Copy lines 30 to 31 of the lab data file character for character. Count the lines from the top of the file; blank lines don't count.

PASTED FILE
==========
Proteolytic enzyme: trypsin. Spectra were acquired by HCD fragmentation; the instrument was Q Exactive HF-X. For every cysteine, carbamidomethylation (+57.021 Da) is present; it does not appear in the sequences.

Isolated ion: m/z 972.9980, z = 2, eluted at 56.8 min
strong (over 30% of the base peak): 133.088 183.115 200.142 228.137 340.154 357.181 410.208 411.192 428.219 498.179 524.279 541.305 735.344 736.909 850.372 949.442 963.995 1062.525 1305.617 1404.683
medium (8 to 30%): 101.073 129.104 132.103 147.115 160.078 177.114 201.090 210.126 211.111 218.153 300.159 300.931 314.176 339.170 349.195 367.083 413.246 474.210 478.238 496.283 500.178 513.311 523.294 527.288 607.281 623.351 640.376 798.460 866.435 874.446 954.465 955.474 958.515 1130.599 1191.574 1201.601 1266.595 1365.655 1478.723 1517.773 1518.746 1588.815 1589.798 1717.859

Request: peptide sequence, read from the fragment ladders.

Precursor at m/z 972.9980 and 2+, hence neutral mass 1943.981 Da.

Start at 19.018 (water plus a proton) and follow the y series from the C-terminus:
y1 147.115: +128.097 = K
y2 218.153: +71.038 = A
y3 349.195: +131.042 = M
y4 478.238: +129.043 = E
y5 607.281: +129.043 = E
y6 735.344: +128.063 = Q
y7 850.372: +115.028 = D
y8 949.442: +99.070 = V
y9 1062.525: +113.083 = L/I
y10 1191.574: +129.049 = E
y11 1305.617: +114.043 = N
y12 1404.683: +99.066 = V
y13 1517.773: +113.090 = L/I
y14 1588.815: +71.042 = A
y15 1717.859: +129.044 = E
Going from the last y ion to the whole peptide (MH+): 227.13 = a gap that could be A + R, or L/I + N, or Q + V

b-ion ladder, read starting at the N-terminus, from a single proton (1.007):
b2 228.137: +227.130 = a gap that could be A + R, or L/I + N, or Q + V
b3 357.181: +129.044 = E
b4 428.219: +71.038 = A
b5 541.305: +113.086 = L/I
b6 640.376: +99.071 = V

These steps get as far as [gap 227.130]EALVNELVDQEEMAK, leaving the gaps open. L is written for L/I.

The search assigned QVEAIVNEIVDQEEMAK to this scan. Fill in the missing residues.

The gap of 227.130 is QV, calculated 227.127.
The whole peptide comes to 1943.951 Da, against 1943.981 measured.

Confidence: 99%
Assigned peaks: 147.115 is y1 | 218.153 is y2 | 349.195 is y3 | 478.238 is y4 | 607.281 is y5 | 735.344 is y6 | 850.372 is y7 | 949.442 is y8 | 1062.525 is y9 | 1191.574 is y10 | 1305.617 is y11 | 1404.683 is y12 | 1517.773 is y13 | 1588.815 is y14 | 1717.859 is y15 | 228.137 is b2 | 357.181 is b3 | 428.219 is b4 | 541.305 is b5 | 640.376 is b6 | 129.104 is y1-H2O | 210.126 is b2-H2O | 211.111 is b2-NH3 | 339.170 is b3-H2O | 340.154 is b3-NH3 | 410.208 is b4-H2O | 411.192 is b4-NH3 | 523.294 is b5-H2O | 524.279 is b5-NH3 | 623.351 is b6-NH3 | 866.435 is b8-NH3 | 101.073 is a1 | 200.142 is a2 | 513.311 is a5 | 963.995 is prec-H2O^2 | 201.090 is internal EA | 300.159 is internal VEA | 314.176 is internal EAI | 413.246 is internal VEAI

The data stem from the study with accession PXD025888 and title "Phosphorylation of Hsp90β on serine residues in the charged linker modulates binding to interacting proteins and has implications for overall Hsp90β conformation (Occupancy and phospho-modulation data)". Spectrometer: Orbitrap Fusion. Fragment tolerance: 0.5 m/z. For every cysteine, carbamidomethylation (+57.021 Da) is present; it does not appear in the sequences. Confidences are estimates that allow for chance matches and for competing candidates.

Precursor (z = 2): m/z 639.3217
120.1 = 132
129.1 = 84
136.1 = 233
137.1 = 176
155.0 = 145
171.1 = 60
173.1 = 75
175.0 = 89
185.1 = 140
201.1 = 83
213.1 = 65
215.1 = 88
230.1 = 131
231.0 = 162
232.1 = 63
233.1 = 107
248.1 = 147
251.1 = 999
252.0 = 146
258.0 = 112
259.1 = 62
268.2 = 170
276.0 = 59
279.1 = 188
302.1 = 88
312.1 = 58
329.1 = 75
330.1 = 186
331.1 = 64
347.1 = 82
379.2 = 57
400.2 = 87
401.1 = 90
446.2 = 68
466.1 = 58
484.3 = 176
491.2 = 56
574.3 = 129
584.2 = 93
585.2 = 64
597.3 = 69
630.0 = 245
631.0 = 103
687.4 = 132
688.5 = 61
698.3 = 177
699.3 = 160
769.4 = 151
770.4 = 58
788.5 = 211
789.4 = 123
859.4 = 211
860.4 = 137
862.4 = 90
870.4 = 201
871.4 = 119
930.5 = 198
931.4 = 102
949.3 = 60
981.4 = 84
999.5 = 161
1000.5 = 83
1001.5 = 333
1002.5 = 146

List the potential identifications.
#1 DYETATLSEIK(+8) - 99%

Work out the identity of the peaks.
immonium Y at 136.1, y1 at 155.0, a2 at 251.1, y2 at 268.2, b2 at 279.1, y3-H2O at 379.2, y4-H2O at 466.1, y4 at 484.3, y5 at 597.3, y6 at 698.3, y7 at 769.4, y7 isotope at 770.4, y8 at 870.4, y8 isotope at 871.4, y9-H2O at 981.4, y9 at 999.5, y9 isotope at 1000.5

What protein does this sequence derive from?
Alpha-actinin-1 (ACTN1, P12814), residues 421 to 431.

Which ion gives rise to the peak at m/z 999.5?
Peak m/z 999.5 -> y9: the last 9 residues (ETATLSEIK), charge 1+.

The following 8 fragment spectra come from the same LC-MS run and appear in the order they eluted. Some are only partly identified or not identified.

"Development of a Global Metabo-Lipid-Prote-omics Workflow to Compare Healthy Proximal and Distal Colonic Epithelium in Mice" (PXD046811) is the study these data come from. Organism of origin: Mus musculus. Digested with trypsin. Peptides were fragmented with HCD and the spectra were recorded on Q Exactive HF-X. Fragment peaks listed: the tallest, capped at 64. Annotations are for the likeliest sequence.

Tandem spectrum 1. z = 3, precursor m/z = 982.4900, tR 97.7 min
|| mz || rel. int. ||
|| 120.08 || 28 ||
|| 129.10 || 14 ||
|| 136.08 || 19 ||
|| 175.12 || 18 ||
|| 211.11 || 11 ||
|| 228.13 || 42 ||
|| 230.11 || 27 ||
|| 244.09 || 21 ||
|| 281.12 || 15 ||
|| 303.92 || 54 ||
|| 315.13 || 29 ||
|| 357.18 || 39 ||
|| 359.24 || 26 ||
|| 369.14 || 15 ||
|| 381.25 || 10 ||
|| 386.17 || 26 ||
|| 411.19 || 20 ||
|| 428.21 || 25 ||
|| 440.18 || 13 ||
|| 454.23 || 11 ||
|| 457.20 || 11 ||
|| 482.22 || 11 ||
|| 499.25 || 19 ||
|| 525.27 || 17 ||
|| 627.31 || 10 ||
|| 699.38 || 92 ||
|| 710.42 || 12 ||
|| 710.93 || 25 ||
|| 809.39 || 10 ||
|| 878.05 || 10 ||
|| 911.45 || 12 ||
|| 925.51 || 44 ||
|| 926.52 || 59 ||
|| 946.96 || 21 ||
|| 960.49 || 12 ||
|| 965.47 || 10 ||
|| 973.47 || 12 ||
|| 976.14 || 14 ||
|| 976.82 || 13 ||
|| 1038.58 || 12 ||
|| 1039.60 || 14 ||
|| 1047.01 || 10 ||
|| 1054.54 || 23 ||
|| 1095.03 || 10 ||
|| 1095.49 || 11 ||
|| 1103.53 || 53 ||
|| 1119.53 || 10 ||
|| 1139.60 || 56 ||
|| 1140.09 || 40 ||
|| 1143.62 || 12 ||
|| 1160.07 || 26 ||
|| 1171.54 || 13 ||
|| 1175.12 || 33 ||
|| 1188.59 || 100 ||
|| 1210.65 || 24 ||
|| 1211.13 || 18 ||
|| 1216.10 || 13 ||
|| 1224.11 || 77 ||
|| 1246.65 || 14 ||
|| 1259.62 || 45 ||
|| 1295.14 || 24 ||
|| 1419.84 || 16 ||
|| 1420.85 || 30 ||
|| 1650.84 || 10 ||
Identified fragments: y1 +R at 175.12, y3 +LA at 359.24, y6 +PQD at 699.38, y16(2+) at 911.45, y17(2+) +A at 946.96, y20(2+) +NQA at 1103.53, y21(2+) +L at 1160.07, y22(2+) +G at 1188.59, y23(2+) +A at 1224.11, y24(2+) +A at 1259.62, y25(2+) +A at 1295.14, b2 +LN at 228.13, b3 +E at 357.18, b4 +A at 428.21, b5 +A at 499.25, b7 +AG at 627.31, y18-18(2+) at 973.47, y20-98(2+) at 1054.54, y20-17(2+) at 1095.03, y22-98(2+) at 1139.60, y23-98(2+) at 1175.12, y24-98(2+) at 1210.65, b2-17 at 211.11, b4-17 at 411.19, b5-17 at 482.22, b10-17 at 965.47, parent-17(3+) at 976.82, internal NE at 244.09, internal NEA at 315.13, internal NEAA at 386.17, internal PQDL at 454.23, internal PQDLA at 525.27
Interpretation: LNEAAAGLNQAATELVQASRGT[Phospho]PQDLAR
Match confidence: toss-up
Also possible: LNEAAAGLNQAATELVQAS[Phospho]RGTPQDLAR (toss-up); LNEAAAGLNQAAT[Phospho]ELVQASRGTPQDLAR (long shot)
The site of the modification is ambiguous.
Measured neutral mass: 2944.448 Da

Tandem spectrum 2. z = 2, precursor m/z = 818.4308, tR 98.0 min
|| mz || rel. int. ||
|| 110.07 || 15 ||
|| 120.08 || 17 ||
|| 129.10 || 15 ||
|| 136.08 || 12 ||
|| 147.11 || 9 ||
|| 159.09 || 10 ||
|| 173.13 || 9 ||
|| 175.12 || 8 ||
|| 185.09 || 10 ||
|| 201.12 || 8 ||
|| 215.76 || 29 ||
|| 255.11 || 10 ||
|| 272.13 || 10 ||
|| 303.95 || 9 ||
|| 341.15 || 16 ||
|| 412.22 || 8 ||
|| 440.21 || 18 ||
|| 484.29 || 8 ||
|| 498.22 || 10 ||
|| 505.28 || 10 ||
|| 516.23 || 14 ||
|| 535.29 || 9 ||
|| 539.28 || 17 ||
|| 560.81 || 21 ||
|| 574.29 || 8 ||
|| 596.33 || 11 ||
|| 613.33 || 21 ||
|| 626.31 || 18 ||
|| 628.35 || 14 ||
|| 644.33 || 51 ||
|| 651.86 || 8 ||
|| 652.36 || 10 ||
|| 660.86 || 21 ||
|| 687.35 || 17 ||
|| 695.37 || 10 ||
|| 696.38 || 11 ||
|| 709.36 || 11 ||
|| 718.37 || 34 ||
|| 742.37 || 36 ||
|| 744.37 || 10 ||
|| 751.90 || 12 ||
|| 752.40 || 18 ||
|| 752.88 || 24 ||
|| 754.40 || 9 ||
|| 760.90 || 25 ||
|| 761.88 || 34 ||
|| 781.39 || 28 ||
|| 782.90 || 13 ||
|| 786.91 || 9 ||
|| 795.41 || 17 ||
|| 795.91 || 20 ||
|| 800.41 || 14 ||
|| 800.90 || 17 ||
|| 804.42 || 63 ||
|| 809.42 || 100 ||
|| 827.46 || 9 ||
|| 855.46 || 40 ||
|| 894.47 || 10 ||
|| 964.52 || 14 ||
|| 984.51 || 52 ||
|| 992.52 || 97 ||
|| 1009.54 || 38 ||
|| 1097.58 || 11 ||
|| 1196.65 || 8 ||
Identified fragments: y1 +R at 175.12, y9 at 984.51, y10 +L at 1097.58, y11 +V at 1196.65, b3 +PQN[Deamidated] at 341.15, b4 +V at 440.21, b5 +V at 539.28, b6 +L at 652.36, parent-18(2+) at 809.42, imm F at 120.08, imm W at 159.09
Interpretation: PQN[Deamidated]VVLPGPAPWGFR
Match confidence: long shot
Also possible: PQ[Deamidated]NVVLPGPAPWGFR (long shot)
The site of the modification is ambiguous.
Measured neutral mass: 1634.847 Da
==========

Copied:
These steps get as far as [gap 227.130]EALVNELVDQEEMAK, leaving the gaps open. L is written for L/I.

The search assigned QVEAIVNEIVDQEEMAK to this scan. Fill in the missing residues.